Whether he's got the timing right or not, we won't know for a bit, but thank you Kenneth Deffeyes for bringing it to our attention.

Kenneth Deffeyes: "Peak Oil: Here and Now".

Friday, October 19, 2007

Boone Pickens: $100 before $80.

Quite simply:

With production now of 85 million barrels of oil a day, and a 5-6% a year production decline going forward, Boone Pickens says we're going up until price kills demand.

Fox Business: Pickens on Oil

Wednesday, October 17, 2007

$87 Oil? Still kinda cheap.

When you compare to the 'alternatives', it makes you aware of just how valuable oil, and by extension natural gas, really is.

WSJ: Ethanol's Water Shortage.


Ethanol plants consume roughly four gallons of water to produce each gallon of fuel, but that's only a fraction of ethanol's total water habit. Cornell ecology professor David Pimentel says that when you count the water needed to grow the corn, one gallon of ethanol requires a staggering 1,700 gallons of H2O. Backers of the Senate bill say that less-thirsty technologies are just around the corner, which is what we've been hearing for years.


Ethanol's big environmental footprint is not limited to water, because biofuels like ethanol are highly inefficient. In September, the Chairman of the OECD's Roundtable on Sustainable Development released a report entitled, "Biofuels: Is the Cure Worse than the Disease?" Authors Richard Doornbosch and Ronald Steenblik compared the power density of different energy sources, measured in energy production per unit of the earth's area. Oil -- because it requires only a narrow hole in the earth and is extracted as a highly concentrated form of energy -- is up to 1,000 times more efficient than solar energy, which requires large panels collecting a less-concentrated form of energy known as the midday sun.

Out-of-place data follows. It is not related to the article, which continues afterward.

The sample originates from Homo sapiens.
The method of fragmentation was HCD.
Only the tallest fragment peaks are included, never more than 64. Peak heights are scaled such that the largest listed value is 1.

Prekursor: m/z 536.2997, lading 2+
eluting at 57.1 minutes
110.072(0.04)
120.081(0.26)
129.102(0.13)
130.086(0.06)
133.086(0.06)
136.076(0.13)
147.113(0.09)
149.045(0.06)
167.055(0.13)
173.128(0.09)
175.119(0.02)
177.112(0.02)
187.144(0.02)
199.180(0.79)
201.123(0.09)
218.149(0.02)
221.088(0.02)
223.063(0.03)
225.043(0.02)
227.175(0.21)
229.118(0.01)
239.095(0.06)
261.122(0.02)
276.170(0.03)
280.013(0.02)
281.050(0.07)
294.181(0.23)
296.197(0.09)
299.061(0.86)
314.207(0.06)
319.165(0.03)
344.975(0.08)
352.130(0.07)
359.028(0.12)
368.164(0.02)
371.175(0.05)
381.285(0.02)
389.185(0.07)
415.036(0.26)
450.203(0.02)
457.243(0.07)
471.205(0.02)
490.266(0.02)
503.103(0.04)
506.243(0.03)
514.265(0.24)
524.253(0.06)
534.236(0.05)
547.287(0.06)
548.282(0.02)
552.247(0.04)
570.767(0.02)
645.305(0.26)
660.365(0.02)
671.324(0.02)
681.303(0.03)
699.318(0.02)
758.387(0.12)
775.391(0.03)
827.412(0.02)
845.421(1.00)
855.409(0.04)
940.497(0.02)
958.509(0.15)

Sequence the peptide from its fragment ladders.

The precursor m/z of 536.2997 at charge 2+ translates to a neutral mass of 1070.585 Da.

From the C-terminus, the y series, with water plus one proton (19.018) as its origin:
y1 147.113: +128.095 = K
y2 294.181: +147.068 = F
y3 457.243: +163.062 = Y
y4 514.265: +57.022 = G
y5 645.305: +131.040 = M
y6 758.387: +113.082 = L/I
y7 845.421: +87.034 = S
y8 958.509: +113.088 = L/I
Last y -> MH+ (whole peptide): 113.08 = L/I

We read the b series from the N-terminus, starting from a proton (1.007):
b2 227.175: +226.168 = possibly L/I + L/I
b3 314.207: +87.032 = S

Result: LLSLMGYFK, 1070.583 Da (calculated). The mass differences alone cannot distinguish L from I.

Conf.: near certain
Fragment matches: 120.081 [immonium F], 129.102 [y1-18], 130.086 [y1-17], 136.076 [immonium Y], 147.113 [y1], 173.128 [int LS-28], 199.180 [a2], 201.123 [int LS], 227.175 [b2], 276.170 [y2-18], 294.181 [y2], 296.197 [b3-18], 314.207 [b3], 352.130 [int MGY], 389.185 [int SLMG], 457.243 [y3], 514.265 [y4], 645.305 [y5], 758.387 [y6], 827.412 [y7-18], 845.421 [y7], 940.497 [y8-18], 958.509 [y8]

But even solar power is roughly 10 times as efficient as biomass-derived fuels like ethanol. In other words, growing the corn to produce ethanol means clearing land and killing animals on a massive scale, or converting land from food production to fuel production.

Party On, Kurt.

McDep.Com: Peak Oil is Here. [PDF]